Ireland Forever: Erin go Braugh!
In 2006, soon after the group on the Centre alumni trip to Ireland landed at Shannon airport in the West of the country, they checked into the historic, ivy-covered Old Ground Hotel in Ennis, County Clare. The hotel’s pub is named “The Poet’s Corner”—the name a kind of Irish joke: “Sorry, honey, I won’t be home ’til late; I’m busy with poetry.”
Around suppertime the pub began to fill up with families, children, students, grandparents. The food was hearty, the pints and hot Irish whisky were good, but best of all was the traditional Irish music that just sort of happened in one of the pub’s warm and intimate alcoves. A young boy would take out a fiddle. An old woman with a tin whistle would join in. Then a man might show up with Uilleann pipes, a sweeter-sounding bagpipe the musician plays by pumping the bellows with his right arm. Most nights someone had a bodhran, an Irish drum made from goatskin; some nights there was a button accordion. A lone person might sing endless verses of a ballad, or a tenor might sing a cappella.
In 2011, a Sister Cities trip to Danville’s Northern Ireland Sister City, Carrickfergus, started in the same Ennis hotel. One of the Sister Cities travelers said that the music in the hotel’s pub reminded him of “Kentucky Bluegrass music without the frills.” Not surprising, since Kentucky (and Danville, and Centre College) was largely settled by Scotch-Irish Presbyterians who followed Boone through the Cumberland Gap in the mid-18th century and whose ancestors had emigrated to America from Ulster. Many of the ancestors had come from or through Carrickfergus, Danville’s Sister City since 2007. The names on the tombstones in the cemetery of the 13th-century Carrickfergus church are names we Danvillians know well: Birney, McKinney, Baker, McClure, McDowell. The Kentucky settlers brought with them the instruments and melodies of Ireland, the basis of today’s Bluegrass music—and enriched by African-American music, country music as well.
The strong Irish connection to these parts hasn’t been lost on the Norton Center. The Chieftains, the group that moved traditional Irish music into the American mainstream in the 1970’s, has enchanted Norton Center audiences three different times. The Abbey Theatre (Amharclann na Mainistreach in Gaelic), founded in 1904 by William Butler Yeats, Lady Gregory, and others in the Irish Literary Renaissance, performed its most famous play, Synge’s Playboy of the Western World, on the Newlin Hall stage in 1990. Irishman Sir James Galway, arguably the best flautist in the world, has performed here twice. Riverdance, the Irish musicians and dancers who burst into popularity around the world in the late 1990’s, was here in 2010, following a 2001 performance by their offshoot, Spirit of the Dance. And in 2008, Twelve Irish Tenors performed some of the same Irish music that we’ll hear tonight.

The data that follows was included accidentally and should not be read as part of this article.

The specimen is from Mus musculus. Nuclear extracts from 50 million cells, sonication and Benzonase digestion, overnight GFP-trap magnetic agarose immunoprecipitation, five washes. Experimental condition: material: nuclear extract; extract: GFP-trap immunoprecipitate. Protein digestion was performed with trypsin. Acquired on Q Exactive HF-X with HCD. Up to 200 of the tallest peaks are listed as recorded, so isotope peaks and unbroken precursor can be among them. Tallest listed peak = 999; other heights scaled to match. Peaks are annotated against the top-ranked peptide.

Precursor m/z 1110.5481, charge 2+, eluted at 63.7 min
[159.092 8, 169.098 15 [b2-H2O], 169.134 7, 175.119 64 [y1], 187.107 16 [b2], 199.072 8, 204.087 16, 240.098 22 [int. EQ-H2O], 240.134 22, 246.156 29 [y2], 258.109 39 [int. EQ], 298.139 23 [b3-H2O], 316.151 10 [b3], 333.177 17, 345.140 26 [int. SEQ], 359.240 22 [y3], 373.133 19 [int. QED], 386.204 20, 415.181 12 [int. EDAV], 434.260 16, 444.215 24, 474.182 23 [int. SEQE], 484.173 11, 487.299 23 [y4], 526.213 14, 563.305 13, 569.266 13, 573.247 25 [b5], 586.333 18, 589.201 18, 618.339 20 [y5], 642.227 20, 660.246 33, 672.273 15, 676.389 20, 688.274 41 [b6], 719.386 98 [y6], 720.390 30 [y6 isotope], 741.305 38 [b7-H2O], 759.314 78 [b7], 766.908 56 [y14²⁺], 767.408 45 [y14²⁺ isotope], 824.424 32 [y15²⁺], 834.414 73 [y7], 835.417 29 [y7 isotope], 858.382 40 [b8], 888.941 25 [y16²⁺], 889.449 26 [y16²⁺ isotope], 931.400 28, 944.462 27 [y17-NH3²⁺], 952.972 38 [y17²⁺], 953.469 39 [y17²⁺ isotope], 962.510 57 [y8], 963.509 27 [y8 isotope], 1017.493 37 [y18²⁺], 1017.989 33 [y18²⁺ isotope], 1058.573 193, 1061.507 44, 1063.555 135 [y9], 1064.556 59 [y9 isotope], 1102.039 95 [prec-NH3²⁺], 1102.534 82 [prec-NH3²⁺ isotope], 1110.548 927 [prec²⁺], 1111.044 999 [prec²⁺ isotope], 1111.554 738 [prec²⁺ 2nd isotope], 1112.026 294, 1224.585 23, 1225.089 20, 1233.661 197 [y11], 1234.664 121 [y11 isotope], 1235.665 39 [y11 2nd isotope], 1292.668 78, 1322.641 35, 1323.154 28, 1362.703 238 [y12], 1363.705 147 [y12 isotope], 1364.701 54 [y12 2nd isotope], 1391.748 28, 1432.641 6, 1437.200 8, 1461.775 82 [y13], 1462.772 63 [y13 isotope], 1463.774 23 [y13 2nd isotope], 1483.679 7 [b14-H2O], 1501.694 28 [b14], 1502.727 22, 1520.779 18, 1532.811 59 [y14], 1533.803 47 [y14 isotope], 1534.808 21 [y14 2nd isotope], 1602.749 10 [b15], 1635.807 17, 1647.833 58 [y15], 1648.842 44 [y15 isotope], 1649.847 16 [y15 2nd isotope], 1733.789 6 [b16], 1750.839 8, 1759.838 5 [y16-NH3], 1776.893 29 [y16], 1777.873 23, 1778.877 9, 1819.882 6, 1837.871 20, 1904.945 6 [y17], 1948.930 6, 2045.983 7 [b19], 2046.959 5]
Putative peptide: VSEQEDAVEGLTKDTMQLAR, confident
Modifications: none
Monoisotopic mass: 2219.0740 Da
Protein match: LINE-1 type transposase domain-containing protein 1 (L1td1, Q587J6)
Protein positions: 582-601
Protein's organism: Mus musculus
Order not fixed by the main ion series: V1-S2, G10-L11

What is it about Ireland that spurred music that is today so widely performed and loved the world over? Something in their troubled history? Something in the Irish soul? Something that arose out of their rural tradition of gathering in small groups for music-making and story-telling? Whatever it is, not only music but literature is the better for it. The greatest poet, novelist, and playwright who wrote in English in the 20th century (William Butler Yeats, James Joyce, and Samuel Becket respectively) all came from a country—Ireland—that had only a tiny sliver of English speakers in the world.
The mostly Irish repertoire of the five singers and eight musicians who comprise Celtic Thunder will provide haunting echoes of the melodies, rhythms, and themes that the founders of Danville and Centre experienced in Ireland 275 years ago. As Walt Whitman wrote, “Space and Time”—they avail not! Ireland Forever: Erin go Braugh!
Milton M. Reigelman
J. Rice Cowan Professor of English, Director of International Programs, and Special Assistant to the President
Milton Reigelman has filled many roles at Centre, including serving as Acting President (1997-98), but for more than thirty-five years has primarily been known as a professor of American literature and humanities at the College. At different times during this period he has also overseen admissions and financial aid, student life, development, planning, alumni affairs, the Norton Center for the Arts, and communications.